For any highly complex project, that’s not even close to the ideal way of doing things- budgets should have some level of float in them (carefully controlled, of course) to be used in the situations I’ve described. This keeps the project much closer to budget, schedule, quality, and every other metric in the long run. Also, it prevents the one from impacting the rest, improving the delivery of projects across the department. But only the most recent MOD projects (Dreadnaught being the one I can think of) have had this kind of budget set up, as far as I understand it. Hopefully the next batch of major projects will too.
I have no idea whether the above has directly impacted the Crowsnest acquisition, but I wouldn’t be surprised if it did- it’s been mentioned by the NAO for a number of years as a key failing between the MOD and HMT.
Joe16, whilst I don’t disagree with anything you say, if you look at some of the recent GAO reports on DOD projects, having budget “floats” or lack of fiscal discipline can lead to far worse consequences. As a former risk manager on major projects, there is always a trade off. But at the end of the day nothing trumps experience in project management and this is the major failing of MOD oversight.
Lockheed Martin offered their own alternative, but it was more expensive and the MOD felt stripping out the kit from the Seakings and fitting it on Merlin was a far simpler and cheaper option with much less risk of complications………
Lockheed didnt have a complete system on offer , it was to use the Northrop Grumman APG-81 radar from the F-35 ( not Lockheeds !) and get UK to pay for the development of the software to integrate these multiple flat plate transmitters receivers into a AEW tracking and classification system, and no guaranteed for success in the time and money available. No other helicopter or even E-2D has such an existing system
Closest might be the Kawasaki P-1 MPA which uses 4 radars beneath cockpit cheeks and front and rear ( Toshiba HPS-106 AESA) but thats oriented for surface ships and subs periscopes.
US navy and RAF uses mechanically scanned APY-10 for its P-8
Any comment from the aesa fan boy club on this travesty !!
You could also add that on the limited trials the Vigilance system underwent that it injured the crew….who were contractors.
Power supply issues in cabin ?
The F-35 performs perfectly well without the ‘capability’ Crowsnest doesn’t bring to the table.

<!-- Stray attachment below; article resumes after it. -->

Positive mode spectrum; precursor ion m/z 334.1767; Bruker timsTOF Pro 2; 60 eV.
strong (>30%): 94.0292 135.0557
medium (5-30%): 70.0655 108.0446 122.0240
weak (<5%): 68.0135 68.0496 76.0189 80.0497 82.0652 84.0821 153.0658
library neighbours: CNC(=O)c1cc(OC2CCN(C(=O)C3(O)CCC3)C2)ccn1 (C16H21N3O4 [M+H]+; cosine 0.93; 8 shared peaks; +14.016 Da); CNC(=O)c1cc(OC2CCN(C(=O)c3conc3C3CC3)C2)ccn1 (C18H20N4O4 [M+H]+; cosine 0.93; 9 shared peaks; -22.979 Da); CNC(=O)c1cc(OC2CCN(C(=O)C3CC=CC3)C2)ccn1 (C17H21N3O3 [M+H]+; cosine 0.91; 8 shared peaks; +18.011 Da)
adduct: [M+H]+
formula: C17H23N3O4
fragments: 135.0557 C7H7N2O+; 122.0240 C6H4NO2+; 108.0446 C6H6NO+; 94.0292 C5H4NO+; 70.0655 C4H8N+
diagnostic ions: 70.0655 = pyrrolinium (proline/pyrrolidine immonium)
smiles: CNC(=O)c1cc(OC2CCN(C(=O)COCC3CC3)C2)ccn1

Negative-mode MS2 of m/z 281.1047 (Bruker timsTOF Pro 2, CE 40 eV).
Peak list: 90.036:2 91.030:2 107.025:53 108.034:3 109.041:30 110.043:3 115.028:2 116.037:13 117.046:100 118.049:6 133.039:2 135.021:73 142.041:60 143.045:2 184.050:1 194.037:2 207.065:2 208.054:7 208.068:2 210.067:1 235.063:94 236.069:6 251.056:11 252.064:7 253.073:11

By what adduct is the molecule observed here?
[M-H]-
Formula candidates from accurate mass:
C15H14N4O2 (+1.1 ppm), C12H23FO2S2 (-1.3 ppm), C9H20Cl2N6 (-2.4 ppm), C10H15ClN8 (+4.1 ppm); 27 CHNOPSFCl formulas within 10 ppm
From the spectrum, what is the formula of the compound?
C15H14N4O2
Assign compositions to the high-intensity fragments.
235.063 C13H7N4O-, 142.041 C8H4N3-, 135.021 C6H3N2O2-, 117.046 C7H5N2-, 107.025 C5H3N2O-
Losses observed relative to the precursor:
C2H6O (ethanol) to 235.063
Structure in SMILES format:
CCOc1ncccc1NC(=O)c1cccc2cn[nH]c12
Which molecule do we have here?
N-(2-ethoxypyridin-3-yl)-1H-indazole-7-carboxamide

Its a bomb truck with some air to air capability. Notice how US plus 2 new projects in Europe are working on fighters which are the other way round.
The F-35 is notorious for over promising and under delivering, but it sure does have its fans over the last 20 years of its development
A ‘bomb truck’? Spoken like an armchair warrior who never speaks to the pilots. The F-35 very comfortably outperforms the F-16 or F-18 as a fighter, and is more than a match for the F-15 and Typhoon.
LOL…more than a match for the F-15 or even sillier the Typhoon?
Its a strike fighter which was optimised for the strike role and with a small radar plate to suit despite being ‘slightly heavier’ than the twin engined F15E strike eagle but way below its capability.
the F35 triplets were amazing technical achievement and was way ahead of its time – 20 years back when its development started.
never an equal for the optimised fighters ( with strike as a secondary role) for say Rafale and Typhoon.
Stick to World of Warplanes, You seriously don’t have a clue.
It’s a fifth generation fighter, its sensor synergy and ability to ensure situational awareness is what makes it what it is, fourth generation fighters are essentially targets for fifth generation fighters who will kill them before they are aware of the threat. You would never expect a third generation fighters to be able to compete with a fourth generation fighter and there is a greater difference between fifth and fourth generation than there is between third and fourth generation.
“ A total of 10 role kits are being procured so there is the option to increase the number of Crowsnest aircraft but only at the expense of reducing the ASW-optimised MPH force.”
Or in the alternative eyes can be put in the sky elsewhere?
There has to be a reason why they are saying all Merlin get the hard points?
There is a broader plan here otherwise why buy 10 sets? Although I would guess the incremental manufacturing cost of 5 -> 10 is not much as most of the cost is in R&D and software.